What is your biggest takeaway from this process?

I think like with anything, when you go about it with your eyes open, debt can be an amazing tool to get what you need to do.

When people get into trouble, they don’t understand the rate hike. But I was well aware of this and traded debts between creditors, so I didn’t pay much interest.

If you could go back and do something differently, what would you change?

What I would definitely do is understand what bankruptcy would have meant for me. I’m proud to have paid off this debt, but then again, these laws exist for situations just like mine. I don’t know if I would undo what I did because I feel good I paid it off, but would I rather get that $ 147,000 back? Maybe.

How do you view debt now that you are debt free?

For me, debt was a way of achieving the dream lifestyle that I didn’t have the time to work for. Many other athletes had parents with a lot of money. This was my mechanism to make the same dream come true. In all honesty, I never really stressed myself out, even when I realized I had to start paying it off. I had a job so it was pretty easy.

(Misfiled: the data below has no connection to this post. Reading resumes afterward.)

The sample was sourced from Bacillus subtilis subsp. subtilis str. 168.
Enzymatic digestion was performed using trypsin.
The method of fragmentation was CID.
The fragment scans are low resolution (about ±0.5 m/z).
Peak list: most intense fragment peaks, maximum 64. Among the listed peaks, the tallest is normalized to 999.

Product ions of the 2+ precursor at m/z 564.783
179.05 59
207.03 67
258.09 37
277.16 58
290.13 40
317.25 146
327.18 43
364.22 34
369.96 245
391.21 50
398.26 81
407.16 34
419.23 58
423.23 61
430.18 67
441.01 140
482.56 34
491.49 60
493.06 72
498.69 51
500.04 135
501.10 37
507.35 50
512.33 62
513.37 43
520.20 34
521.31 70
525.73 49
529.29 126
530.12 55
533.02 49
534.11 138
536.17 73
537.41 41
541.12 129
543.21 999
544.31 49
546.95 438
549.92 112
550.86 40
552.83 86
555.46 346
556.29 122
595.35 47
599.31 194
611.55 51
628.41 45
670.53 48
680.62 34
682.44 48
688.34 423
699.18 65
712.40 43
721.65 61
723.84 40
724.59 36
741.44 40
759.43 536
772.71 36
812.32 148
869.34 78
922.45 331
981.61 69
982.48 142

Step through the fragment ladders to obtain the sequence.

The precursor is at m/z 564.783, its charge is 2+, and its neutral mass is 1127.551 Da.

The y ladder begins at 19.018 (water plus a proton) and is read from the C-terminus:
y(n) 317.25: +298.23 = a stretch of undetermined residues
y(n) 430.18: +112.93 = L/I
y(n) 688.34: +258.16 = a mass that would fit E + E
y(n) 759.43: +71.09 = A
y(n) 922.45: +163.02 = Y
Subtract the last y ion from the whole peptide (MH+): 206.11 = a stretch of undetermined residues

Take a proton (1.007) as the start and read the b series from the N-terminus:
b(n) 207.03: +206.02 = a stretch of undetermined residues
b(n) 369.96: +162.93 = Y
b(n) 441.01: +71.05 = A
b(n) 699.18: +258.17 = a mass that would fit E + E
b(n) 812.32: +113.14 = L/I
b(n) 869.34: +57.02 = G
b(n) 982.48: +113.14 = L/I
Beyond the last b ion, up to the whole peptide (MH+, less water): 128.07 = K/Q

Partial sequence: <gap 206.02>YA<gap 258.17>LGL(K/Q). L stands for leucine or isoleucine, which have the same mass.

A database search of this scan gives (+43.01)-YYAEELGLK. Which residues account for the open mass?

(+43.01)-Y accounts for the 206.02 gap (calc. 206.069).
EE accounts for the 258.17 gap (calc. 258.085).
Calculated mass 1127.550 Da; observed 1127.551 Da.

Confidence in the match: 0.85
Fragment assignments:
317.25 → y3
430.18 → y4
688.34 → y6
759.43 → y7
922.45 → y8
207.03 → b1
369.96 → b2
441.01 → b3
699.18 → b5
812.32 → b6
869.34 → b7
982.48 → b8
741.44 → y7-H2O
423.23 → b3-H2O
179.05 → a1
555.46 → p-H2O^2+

How do you stay debt free today?

I earn a lot of money and keep spending on “things” low. I don’t have a huge tower in Heaven’s luxury apartment. My vehicles are reliable older cars. So I can spend my money on experiences rather than things.

How to Combat Your Own Debt

  • Start with a full assessment of your debt, broken down by creditor, interest rate, and amount owed per account.

  • Put your debt in context. See how your debt mixes up with your income to see if you can pay it off yourself or if you have too much debt and should tap on debt relief.

  • Debt management plans can help you save time and money paying off debts, especially with credit cards. It might be a good idea if your Debt-Income Ratio is greater than 15%.

  • Stay focused in the long term. If you don’t win the lottery, you likely won’t pay off your debt overnight. Think about how paying off your debt can help you achieve other financial goals, such as: B. Saving for retirement.

Photo courtesy John Coyle.

An earlier version of this article incorrectly stated the amount Coyle would have liked to get back. This article has been corrected.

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Reggie S. Williams